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Olfaction in the other alive kingdomsEdit
The importance and sensitivity of smell varies among different organisms: most mammals have a good sense of smell, whereas most birds do not, with the exceptions being the tubenoses (i.e. petrels and albatrosses) and the kiwis. Among mammals it is well developed in the carnivores and ungulates, who must always be aware of each other, and in those, such as moles, who smell for their food. It is less well developed in the catarrhine primates (Catarrhini), and nonexistent in cetaceans, who in compensation have a sensitive and well-developed sense of taste. The lack of olfaction is called anosmia. In many species olfaction is highly tuned to pheromones; a male silkworm moth, for example, can smell a single molecule of bombykol.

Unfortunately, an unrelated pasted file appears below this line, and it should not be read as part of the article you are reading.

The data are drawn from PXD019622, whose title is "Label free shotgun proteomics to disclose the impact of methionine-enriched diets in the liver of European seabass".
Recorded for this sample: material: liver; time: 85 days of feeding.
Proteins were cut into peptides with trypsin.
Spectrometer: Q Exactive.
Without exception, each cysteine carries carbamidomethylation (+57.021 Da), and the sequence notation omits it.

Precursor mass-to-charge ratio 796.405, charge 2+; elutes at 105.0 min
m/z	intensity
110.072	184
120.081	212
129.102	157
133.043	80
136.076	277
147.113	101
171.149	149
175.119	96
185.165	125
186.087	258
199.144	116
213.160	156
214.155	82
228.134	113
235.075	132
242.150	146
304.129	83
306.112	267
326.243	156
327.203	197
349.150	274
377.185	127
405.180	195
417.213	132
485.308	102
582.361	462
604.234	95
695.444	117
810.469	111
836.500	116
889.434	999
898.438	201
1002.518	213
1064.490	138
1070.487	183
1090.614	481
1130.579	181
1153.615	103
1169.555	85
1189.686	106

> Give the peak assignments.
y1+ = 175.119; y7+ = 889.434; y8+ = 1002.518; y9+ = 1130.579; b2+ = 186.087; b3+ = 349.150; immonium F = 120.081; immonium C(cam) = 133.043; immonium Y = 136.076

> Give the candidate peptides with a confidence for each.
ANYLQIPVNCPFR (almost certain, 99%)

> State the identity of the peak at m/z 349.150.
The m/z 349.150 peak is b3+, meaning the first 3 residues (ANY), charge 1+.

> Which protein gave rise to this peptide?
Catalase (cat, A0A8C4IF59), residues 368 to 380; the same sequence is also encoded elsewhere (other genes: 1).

Insects primarily use their antennae for olfaction. Sensory neurons in the antenna generate odor-specific electrical signals called spikes in response to odour. They process these signals from the sensory neurons in the antennal lobe followed by the mushroom bodies and lateral horn of the brain. The antennae have the sensory neurons in the sensilla and they have their axons terminating in the antennal lobes where they synapse with other neurons there in semidelineated (with membrane boundaries) called glomeruli. These antennal lobes have two kinds of neurons, projection neurons (excitatory) and local neurons (inhibitory). The projection neurons send their axon terminals to mushroom body and lateral horn (both of which are part of the protocerebrum of the insects) and local neurons have no axons. Recordings from projection neurons show in some insects strong specialization and discrimination for the odors presented (especially for the projection neurons of the macroglomeruli, a specialized complex of glomeruli responsible for the pheromones detection). Processing beyond this level is not exactly known though some preliminary results are available.
References & BibliographyEdit
- Duncan, H.J., Beauchamp, G.K. and Yamazaki, K. (1992) Assessing odor generalization in the rat: a sensitive technique. Physiol. Behav., 52, 617–620.